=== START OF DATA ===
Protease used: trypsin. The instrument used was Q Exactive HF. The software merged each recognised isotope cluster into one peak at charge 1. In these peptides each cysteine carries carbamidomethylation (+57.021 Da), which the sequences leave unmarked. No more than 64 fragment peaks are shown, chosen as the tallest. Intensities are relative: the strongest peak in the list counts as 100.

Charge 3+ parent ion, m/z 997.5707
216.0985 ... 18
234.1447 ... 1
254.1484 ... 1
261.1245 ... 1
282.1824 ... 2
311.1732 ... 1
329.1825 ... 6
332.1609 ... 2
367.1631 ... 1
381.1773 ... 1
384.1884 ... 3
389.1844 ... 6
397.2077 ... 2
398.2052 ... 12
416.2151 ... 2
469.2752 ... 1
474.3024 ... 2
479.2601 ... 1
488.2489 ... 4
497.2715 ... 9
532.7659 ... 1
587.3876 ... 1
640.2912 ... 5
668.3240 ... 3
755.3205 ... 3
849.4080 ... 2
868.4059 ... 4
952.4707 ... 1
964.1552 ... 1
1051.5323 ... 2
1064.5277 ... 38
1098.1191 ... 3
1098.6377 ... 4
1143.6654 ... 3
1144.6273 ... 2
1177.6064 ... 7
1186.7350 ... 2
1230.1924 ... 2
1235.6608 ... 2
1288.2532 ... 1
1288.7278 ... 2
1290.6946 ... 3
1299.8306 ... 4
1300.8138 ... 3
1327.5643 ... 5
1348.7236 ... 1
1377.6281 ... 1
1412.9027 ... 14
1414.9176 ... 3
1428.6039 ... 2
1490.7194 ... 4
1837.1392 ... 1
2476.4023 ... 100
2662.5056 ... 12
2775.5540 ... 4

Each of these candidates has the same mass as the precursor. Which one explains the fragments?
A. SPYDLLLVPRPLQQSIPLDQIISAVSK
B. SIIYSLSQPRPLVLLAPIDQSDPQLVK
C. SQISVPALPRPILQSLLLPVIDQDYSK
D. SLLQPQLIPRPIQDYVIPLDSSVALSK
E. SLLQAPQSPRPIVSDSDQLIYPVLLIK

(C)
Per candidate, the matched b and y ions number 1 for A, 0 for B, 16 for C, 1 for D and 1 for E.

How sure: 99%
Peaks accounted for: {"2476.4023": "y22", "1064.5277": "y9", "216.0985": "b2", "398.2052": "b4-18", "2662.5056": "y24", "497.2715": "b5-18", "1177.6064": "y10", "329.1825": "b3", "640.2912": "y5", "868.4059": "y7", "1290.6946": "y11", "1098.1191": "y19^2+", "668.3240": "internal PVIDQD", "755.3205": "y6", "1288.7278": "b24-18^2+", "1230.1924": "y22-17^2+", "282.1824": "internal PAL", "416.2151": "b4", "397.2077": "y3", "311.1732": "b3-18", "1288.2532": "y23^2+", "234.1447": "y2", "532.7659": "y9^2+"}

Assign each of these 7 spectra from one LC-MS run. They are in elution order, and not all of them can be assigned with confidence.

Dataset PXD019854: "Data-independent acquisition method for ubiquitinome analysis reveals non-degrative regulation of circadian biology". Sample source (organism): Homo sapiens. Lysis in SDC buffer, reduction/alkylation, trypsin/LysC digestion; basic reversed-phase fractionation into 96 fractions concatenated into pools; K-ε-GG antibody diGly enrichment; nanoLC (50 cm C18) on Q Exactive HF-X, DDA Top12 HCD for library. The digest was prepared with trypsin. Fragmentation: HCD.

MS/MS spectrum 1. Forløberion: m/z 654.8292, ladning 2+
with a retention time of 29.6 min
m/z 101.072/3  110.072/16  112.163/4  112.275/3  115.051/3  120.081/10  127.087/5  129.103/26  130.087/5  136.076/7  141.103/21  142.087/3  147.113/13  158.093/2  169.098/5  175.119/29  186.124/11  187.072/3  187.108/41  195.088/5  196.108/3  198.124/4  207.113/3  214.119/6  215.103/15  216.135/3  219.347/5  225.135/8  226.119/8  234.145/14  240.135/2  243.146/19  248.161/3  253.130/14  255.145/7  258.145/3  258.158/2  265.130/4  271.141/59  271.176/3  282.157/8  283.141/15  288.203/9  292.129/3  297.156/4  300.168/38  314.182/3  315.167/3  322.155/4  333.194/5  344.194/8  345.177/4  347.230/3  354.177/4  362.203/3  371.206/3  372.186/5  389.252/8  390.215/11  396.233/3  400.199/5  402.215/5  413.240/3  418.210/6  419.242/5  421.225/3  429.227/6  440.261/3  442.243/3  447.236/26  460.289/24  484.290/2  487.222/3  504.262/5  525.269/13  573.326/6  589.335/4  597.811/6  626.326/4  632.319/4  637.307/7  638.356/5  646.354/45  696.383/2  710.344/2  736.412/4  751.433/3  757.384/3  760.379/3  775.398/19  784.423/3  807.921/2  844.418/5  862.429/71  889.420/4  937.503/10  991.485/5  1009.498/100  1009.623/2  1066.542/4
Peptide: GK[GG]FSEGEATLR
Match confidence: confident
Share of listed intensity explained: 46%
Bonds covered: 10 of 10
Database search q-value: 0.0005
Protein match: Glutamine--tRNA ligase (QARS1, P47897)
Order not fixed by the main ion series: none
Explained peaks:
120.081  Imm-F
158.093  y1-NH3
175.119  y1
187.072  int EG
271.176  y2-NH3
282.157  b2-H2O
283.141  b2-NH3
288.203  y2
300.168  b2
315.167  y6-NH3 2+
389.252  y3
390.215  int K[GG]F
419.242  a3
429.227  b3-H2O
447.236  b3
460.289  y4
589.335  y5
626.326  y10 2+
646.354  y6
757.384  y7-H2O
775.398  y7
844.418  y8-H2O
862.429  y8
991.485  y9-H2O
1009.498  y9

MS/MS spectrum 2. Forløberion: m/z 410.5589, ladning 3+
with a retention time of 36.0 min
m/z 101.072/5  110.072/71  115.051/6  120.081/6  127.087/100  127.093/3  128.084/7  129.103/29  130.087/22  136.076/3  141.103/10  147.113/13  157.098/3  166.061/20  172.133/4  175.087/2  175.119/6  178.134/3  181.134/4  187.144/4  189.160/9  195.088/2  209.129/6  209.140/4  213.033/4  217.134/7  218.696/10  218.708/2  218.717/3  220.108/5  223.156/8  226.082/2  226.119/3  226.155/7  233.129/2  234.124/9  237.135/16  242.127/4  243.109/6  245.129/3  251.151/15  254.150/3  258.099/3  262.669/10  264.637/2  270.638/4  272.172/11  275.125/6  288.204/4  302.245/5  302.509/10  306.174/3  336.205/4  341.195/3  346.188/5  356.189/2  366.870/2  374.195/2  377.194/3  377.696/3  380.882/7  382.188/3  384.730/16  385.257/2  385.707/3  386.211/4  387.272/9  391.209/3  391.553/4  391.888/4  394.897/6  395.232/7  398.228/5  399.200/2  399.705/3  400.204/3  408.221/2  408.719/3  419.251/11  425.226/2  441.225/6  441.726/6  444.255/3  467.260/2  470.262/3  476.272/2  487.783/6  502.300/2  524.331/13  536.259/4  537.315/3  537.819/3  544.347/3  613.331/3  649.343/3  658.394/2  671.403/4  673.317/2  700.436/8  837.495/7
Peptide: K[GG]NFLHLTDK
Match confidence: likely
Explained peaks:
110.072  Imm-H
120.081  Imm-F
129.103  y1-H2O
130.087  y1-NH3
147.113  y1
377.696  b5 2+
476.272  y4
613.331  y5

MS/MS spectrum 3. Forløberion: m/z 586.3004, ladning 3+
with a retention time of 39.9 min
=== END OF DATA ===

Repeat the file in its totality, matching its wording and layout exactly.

Protease used: trypsin. The instrument used was Q Exactive HF. The software merged each recognised isotope cluster into one peak at charge 1. In these peptides each cysteine carries carbamidomethylation (+57.021 Da), which the sequences leave unmarked. No more than 64 fragment peaks are shown, chosen as the tallest. Intensities are relative: the strongest peak in the list counts as 100.

Charge 3+ parent ion, m/z 997.5707
216.0985 ... 18
234.1447 ... 1
254.1484 ... 1
261.1245 ... 1
282.1824 ... 2
311.1732 ... 1
329.1825 ... 6
332.1609 ... 2
367.1631 ... 1
381.1773 ... 1
384.1884 ... 3
389.1844 ... 6
397.2077 ... 2
398.2052 ... 12
416.2151 ... 2
469.2752 ... 1
474.3024 ... 2
479.2601 ... 1
488.2489 ... 4
497.2715 ... 9
532.7659 ... 1
587.3876 ... 1
640.2912 ... 5
668.3240 ... 3
755.3205 ... 3
849.4080 ... 2
868.4059 ... 4
952.4707 ... 1
964.1552 ... 1
1051.5323 ... 2
1064.5277 ... 38
1098.1191 ... 3
1098.6377 ... 4
1143.6654 ... 3
1144.6273 ... 2
1177.6064 ... 7
1186.7350 ... 2
1230.1924 ... 2
1235.6608 ... 2
1288.2532 ... 1
1288.7278 ... 2
1290.6946 ... 3
1299.8306 ... 4
1300.8138 ... 3
1327.5643 ... 5
1348.7236 ... 1
1377.6281 ... 1
1412.9027 ... 14
1414.9176 ... 3
1428.6039 ... 2
1490.7194 ... 4
1837.1392 ... 1
2476.4023 ... 100
2662.5056 ... 12
2775.5540 ... 4

Each of these candidates has the same mass as the precursor. Which one explains the fragments?
A. SPYDLLLVPRPLQQSIPLDQIISAVSK
B. SIIYSLSQPRPLVLLAPIDQSDPQLVK
C. SQISVPALPRPILQSLLLPVIDQDYSK
D. SLLQPQLIPRPIQDYVIPLDSSVALSK
E. SLLQAPQSPRPIVSDSDQLIYPVLLIK

(C)
Per candidate, the matched b and y ions number 1 for A, 0 for B, 16 for C, 1 for D and 1 for E.

How sure: 99%
Peaks accounted for: {"2476.4023": "y22", "1064.5277": "y9", "216.0985": "b2", "398.2052": "b4-18", "2662.5056": "y24", "497.2715": "b5-18", "1177.6064": "y10", "329.1825": "b3", "640.2912": "y5", "868.4059": "y7", "1290.6946": "y11", "1098.1191": "y19^2+", "668.3240": "internal PVIDQD", "755.3205": "y6", "1288.7278": "b24-18^2+", "1230.1924": "y22-17^2+", "282.1824": "internal PAL", "416.2151": "b4", "397.2077": "y3", "311.1732": "b3-18", "1288.2532": "y23^2+", "234.1447": "y2", "532.7659": "y9^2+"}

Assign each of these 7 spectra from one LC-MS run. They are in elution order, and not all of them can be assigned with confidence.

Dataset PXD019854: "Data-independent acquisition method for ubiquitinome analysis reveals non-degrative regulation of circadian biology". Sample source (organism): Homo sapiens. Lysis in SDC buffer, reduction/alkylation, trypsin/LysC digestion; basic reversed-phase fractionation into 96 fractions concatenated into pools; K-ε-GG antibody diGly enrichment; nanoLC (50 cm C18) on Q Exactive HF-X, DDA Top12 HCD for library. The digest was prepared with trypsin. Fragmentation: HCD.

MS/MS spectrum 1. Forløberion: m/z 654.8292, ladning 2+
with a retention time of 29.6 min
m/z 101.072/3  110.072/16  112.163/4  112.275/3  115.051/3  120.081/10  127.087/5  129.103/26  130.087/5  136.076/7  141.103/21  142.087/3  147.113/13  158.093/2  169.098/5  175.119/29  186.124/11  187.072/3  187.108/41  195.088/5  196.108/3  198.124/4  207.113/3  214.119/6  215.103/15  216.135/3  219.347/5  225.135/8  226.119/8  234.145/14  240.135/2  243.146/19  248.161/3  253.130/14  255.145/7  258.145/3  258.158/2  265.130/4  271.141/59  271.176/3  282.157/8  283.141/15  288.203/9  292.129/3  297.156/4  300.168/38  314.182/3  315.167/3  322.155/4  333.194/5  344.194/8  345.177/4  347.230/3  354.177/4  362.203/3  371.206/3  372.186/5  389.252/8  390.215/11  396.233/3  400.199/5  402.215/5  413.240/3  418.210/6  419.242/5  421.225/3  429.227/6  440.261/3  442.243/3  447.236/26  460.289/24  484.290/2  487.222/3  504.262/5  525.269/13  573.326/6  589.335/4  597.811/6  626.326/4  632.319/4  637.307/7  638.356/5  646.354/45  696.383/2  710.344/2  736.412/4  751.433/3  757.384/3  760.379/3  775.398/19  784.423/3  807.921/2  844.418/5  862.429/71  889.420/4  937.503/10  991.485/5  1009.498/100  1009.623/2  1066.542/4
Peptide: GK[GG]FSEGEATLR
Match confidence: confident
Share of listed intensity explained: 46%
Bonds covered: 10 of 10
Database search q-value: 0.0005
Protein match: Glutamine--tRNA ligase (QARS1, P47897)
Order not fixed by the main ion series: none
Explained peaks:
120.081  Imm-F
158.093  y1-NH3
175.119  y1
187.072  int EG
271.176  y2-NH3
282.157  b2-H2O
283.141  b2-NH3
288.203  y2
300.168  b2
315.167  y6-NH3 2+
389.252  y3
390.215  int K[GG]F
419.242  a3
429.227  b3-H2O
447.236  b3
460.289  y4
589.335  y5
626.326  y10 2+
646.354  y6
757.384  y7-H2O
775.398  y7
844.418  y8-H2O
862.429  y8
991.485  y9-H2O
1009.498  y9

MS/MS spectrum 2. Forløberion: m/z 410.5589, ladning 3+
with a retention time of 36.0 min
m/z 101.072/5  110.072/71  115.051/6  120.081/6  127.087/100  127.093/3  128.084/7  129.103/29  130.087/22  136.076/3  141.103/10  147.113/13  157.098/3  166.061/20  172.133/4  175.087/2  175.119/6  178.134/3  181.134/4  187.144/4  189.160/9  195.088/2  209.129/6  209.140/4  213.033/4  217.134/7  218.696/10  218.708/2  218.717/3  220.108/5  223.156/8  226.082/2  226.119/3  226.155/7  233.129/2  234.124/9  237.135/16  242.127/4  243.109/6  245.129/3  251.151/15  254.150/3  258.099/3  262.669/10  264.637/2  270.638/4  272.172/11  275.125/6  288.204/4  302.245/5  302.509/10  306.174/3  336.205/4  341.195/3  346.188/5  356.189/2  366.870/2  374.195/2  377.194/3  377.696/3  380.882/7  382.188/3  384.730/16  385.257/2  385.707/3  386.211/4  387.272/9  391.209/3  391.553/4  391.888/4  394.897/6  395.232/7  398.228/5  399.200/2  399.705/3  400.204/3  408.221/2  408.719/3  419.251/11  425.226/2  441.225/6  441.726/6  444.255/3  467.260/2  470.262/3  476.272/2  487.783/6  502.300/2  524.331/13  536.259/4  537.315/3  537.819/3  544.347/3  613.331/3  649.343/3  658.394/2  671.403/4  673.317/2  700.436/8  837.495/7
Peptide: K[GG]NFLHLTDK
Match confidence: likely
Explained peaks:
110.072  Imm-H
120.081  Imm-F
129.103  y1-H2O
130.087  y1-NH3
147.113  y1
377.696  b5 2+
476.272  y4
613.331  y5

MS/MS spectrum 3. Forløberion: m/z 586.3004, ladning 3+
with a retention time of 39.9 min